Figure 3 illustrates MDG performance of individual listeners with hearing loss for the different loudness categories. The range of performance (+1 standard deviation from the mean) for the listeners with normal hearing is shown for comparison. Both groups had relatively large MDGs at levels judged as “too soft,” with MDGs decreasing as loudness increased. A simple one-way analysis of variance was performed on the log-transformed data points judged as “comfortable” by both groups. A significant between-groups effect was noted [F(1, 11) = 18.65, p = 0.0012]. At the “comfortable” loudness rating the mean MDG for listeners with hearing loss was 5.04 ms; for listeners with normal hearing it was 3.3 ms. The same analysis performed at levels judged as “very/too loud” indicated no significant between-group effect [F(1, 11) = 1.34, p = 0.31]. It is notable that listeners with normal hearing reached their maximum performance at levels judged as “soft,” whereas listeners with hearing loss showed performance that was best at levels judged as “loud” or higher.

Individual Differences

As in previous investigations, individual differences in performance were noted among listeners with hearing loss. For example, the performance of most of the listeners with hearing loss (#2, #3, #4, #5, #8) reached that of listeners with normal hearing at the higher SLs (Figure 1) and loudness categories (Figure 3). One of these listeners (#3) demonstrated MDGs at near-normal values at all levels; one additional listener (#6) showed normal MDGs at comfortable loudness (32 dB SL) only; others (#1, #7) had MDGs greater than normal at all levels. No significant correlates (i.e., age of listener or high-frequency hearing threshold) were found that explained these individual differences.


The purpose of this study was to determine the effects of loudness and intensity on gap detection abilities of listeners with hearing loss. The results of this study indicate that there is a difference between the ability of listeners with and without hearing loss to detect gaps, but that for 5 of the 8 listeners with hearing loss, MDGs were within 1 ms of those obtained from the listeners with normal hearing at high intensities. These findings, taken together with those of previous studies such as Buus and Florentine (1985) and Turner, Souza, and Forget (1995), suggest that most listeners with hearing loss have temporal processing abilities that approach normal at high intensities. There were individual differences among these 8 listeners that were not predicted by age or specific hearing thresholds, as in previous investigations. These individual differences are unexplained.

Of particular interest here were the comparisons between listeners with and without hearing loss in terms of loudness categories. Group results were obviously different at comfortable loudness levels, but appeared quite similar at louder-than-comfortable levels. The performance of listeners with hearing loss continued to improve at levels perceived as louder than “comfortable,” whereas the performance of listeners with normal hearing reached an asymptote at levels labeled “soft.” This finding has important implications for comparisons of listeners with and without hearing loss at selected stimulus levels only.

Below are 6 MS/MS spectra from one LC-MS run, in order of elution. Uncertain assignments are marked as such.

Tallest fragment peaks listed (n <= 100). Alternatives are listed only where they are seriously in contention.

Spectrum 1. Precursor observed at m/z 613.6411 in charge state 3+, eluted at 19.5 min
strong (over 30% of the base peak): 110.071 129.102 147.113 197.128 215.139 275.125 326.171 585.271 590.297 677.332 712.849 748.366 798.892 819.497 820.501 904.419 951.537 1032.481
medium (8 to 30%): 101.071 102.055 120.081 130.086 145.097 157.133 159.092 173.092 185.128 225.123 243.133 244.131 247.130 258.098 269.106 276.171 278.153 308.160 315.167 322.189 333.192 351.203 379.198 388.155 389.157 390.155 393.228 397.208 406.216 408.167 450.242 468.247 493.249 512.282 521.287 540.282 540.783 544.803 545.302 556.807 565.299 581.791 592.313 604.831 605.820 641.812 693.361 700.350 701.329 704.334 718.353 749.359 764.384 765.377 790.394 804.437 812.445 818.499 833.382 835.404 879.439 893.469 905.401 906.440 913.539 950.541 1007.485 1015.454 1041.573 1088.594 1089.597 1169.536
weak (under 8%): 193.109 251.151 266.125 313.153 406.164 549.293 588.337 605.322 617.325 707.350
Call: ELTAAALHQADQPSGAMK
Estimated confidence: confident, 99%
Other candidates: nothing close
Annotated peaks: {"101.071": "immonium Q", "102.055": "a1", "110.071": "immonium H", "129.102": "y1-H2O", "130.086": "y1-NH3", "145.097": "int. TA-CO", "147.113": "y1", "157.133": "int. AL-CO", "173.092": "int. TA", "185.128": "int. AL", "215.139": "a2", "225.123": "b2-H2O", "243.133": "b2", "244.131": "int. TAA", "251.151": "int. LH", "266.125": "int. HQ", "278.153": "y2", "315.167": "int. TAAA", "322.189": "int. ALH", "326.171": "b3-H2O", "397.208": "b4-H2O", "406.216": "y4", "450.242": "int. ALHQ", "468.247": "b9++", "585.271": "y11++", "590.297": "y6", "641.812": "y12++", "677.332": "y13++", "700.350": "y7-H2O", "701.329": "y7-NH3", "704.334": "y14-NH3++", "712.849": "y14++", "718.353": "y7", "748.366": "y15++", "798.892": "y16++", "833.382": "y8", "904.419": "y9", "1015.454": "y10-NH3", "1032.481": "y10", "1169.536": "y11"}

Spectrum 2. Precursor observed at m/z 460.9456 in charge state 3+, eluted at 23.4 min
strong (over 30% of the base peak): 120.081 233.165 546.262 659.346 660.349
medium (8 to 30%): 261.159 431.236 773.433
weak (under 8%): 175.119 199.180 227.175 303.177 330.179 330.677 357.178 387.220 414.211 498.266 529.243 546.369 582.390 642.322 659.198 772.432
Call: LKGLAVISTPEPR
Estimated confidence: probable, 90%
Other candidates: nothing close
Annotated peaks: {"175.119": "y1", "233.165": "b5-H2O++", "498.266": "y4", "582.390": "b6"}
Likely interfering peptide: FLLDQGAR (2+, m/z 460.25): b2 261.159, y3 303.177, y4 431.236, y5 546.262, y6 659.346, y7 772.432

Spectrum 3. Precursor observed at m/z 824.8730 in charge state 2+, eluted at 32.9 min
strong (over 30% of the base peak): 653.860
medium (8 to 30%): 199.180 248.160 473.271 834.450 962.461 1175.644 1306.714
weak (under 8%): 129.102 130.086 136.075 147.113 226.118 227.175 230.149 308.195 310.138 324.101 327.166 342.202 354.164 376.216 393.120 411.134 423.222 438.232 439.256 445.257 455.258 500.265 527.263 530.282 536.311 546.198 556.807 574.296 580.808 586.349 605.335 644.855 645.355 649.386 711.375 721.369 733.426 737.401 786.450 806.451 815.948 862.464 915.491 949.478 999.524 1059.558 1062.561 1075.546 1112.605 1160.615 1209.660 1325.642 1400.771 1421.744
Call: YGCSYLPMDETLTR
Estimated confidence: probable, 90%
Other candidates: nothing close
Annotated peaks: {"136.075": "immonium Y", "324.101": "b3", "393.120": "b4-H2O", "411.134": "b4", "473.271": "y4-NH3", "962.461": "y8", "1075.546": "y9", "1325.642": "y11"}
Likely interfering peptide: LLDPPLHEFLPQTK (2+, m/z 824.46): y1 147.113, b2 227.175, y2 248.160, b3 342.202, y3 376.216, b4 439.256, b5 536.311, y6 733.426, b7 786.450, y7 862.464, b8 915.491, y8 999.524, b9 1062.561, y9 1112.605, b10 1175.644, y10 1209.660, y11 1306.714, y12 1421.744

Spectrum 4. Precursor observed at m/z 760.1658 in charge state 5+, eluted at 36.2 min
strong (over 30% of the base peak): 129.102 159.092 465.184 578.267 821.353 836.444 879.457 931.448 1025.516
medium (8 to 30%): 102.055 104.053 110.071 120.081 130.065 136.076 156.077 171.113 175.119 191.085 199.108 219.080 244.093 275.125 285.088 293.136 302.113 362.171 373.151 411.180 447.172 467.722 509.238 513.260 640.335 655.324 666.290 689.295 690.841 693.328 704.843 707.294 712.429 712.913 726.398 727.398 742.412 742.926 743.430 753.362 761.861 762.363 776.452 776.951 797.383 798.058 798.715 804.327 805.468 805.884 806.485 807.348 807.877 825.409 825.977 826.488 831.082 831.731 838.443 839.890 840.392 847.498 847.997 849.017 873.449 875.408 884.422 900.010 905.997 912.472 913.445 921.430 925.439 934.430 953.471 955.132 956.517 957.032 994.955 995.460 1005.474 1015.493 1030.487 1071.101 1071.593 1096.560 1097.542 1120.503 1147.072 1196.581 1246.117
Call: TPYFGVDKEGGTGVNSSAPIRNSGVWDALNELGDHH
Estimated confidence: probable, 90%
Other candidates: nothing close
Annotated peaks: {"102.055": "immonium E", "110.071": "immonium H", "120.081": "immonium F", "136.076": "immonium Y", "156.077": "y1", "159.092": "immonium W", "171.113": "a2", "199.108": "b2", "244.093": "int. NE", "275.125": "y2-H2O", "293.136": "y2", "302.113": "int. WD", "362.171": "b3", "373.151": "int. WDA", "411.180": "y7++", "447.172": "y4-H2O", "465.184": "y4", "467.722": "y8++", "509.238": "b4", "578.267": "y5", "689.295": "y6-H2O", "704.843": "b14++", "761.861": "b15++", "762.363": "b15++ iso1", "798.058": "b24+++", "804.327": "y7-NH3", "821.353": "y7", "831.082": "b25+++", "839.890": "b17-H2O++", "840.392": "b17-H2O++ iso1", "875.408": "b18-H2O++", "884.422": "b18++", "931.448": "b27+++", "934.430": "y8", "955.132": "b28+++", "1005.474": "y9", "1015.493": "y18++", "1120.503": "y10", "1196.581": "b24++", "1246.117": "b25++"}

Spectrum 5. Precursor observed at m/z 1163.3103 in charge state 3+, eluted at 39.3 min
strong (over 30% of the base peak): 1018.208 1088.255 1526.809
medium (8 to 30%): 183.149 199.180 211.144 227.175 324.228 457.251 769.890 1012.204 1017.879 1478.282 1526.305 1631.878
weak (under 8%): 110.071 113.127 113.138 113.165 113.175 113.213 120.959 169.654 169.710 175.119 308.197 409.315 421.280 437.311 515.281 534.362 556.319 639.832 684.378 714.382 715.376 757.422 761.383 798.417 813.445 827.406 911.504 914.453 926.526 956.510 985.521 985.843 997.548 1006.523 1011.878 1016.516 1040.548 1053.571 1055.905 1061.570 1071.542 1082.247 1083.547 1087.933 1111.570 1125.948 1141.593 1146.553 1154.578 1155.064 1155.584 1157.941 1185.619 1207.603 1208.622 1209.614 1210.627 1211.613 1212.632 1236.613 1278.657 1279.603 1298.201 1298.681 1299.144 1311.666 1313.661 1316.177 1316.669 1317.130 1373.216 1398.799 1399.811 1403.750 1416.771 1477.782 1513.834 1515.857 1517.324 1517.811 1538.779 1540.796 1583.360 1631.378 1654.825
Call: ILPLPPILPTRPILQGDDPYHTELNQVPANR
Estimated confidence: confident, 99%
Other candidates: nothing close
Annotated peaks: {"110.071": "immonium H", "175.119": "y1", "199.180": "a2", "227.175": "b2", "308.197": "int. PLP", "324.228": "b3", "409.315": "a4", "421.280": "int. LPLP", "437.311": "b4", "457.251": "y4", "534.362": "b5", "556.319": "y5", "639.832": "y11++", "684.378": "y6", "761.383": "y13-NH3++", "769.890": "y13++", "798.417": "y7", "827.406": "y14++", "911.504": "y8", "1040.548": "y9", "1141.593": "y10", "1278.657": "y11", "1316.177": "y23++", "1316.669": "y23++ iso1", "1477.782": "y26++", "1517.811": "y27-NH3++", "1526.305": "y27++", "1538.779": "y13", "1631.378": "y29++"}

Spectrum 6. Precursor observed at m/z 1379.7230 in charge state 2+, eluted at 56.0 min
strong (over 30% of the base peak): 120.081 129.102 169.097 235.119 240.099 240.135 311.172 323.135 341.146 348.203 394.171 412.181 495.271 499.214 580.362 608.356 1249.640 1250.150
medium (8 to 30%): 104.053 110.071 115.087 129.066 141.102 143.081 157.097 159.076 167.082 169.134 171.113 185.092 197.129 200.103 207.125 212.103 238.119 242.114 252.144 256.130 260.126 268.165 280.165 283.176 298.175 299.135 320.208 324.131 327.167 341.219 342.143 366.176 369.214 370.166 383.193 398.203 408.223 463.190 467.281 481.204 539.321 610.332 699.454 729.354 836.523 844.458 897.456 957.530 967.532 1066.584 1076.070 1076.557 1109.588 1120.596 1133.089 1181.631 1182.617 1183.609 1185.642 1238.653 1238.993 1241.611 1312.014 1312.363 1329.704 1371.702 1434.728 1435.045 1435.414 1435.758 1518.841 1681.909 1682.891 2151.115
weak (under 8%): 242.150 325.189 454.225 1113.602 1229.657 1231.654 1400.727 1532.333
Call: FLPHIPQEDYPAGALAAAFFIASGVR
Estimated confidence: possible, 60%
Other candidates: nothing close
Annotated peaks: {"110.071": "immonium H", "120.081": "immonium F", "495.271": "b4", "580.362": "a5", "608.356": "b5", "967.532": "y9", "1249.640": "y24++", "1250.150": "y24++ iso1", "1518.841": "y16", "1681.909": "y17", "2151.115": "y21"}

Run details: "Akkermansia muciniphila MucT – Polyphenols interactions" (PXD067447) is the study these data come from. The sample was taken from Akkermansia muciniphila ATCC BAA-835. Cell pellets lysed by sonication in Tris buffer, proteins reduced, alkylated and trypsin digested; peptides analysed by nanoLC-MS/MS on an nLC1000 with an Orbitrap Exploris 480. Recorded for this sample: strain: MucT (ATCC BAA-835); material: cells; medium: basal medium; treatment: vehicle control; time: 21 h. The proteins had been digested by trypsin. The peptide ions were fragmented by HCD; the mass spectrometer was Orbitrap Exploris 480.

The finding that these listeners with hearing loss do not reach best performance below a level they judge as “loud” may have relevance for understanding their potential for using temporal cues in typical listening situations. When listeners with hearing loss attend to signals at self-selected comfortable levels, their functional temporal resolution abilities are not at their maximum; they are poorer than normal. This finding could have a bearing on the findings of Turner et al. (1995), who suggested that sensorineural hearing loss up to 70 dB HL does not impair temporal resolution abilities in listeners, except when conditions result in reduced stimulus audibility. They investigated listeners’ ability to identify speech stimuli based on the temporal waveform envelope of the speech alone. Differences in identification ability between listeners with and without hearing loss at high stimulus levels were minimal. They concluded that the temporal information in the speech waveform is equally accessible to listeners with hearing loss and those with normal hearing. It is notable that the default stimulus intensity (100 dB SPL) was increased for some listeners with hearing loss if their performance was poorer than normal at the default level. For some of those listeners the stimulus level was increased until it approached loudness discomfort levels (see p. 2570). It is inferred, then, that for at least some listeners in that study (as for some listeners in the current study) temporal resolution ability at comfortable loudness levels was poorer than normal. Thus their functional temporal resolution abilities may be less than optimal when listening to signals amplified to comfortable loudness levels.


The results from this study confirm that the temporal resolution ability in listeners with hearing loss is strongly affected by the intensity of the noise stimulus.

As in previous investigations, a few listeners with hearing loss did not demonstrate normal gap detection performance at any intensity. At the highest intensities tested, however, most listeners’ performance was within 1 ms of that of listeners with normal hearing. The current findings extend those of previous studies by comparing listeners with and without hearing loss at equal loudness. In particular, in order for listeners with hearing loss to reach their best performance, the signal loudness was judged to be “loud” or higher, whereas listeners with normal hearing reached their best performance at a loudness judged as “soft.” At comfortable loudness levels, those targeted by many current hearing aid fitting schemes (i.e., Pascoe 1994), listeners with hearing loss had gap detection thresholds significantly poorer than normal. Therefore they would be expected to have functionally poorer-than-normal temporal resolution ability when listening to signals at comfortable levels in typical listening situations.


The authors appreciate the helpful suggestions of Pete Fitzgibbons on an earlier version of this manuscript. In addition, the constructive comments of Mary Florentine, Robert Shannon, Sid Bacon, and two anonymous reviewers contributed to this article’s final form and are appreciated.

Copyright American Speech-Language-Hearing Association Dec 1997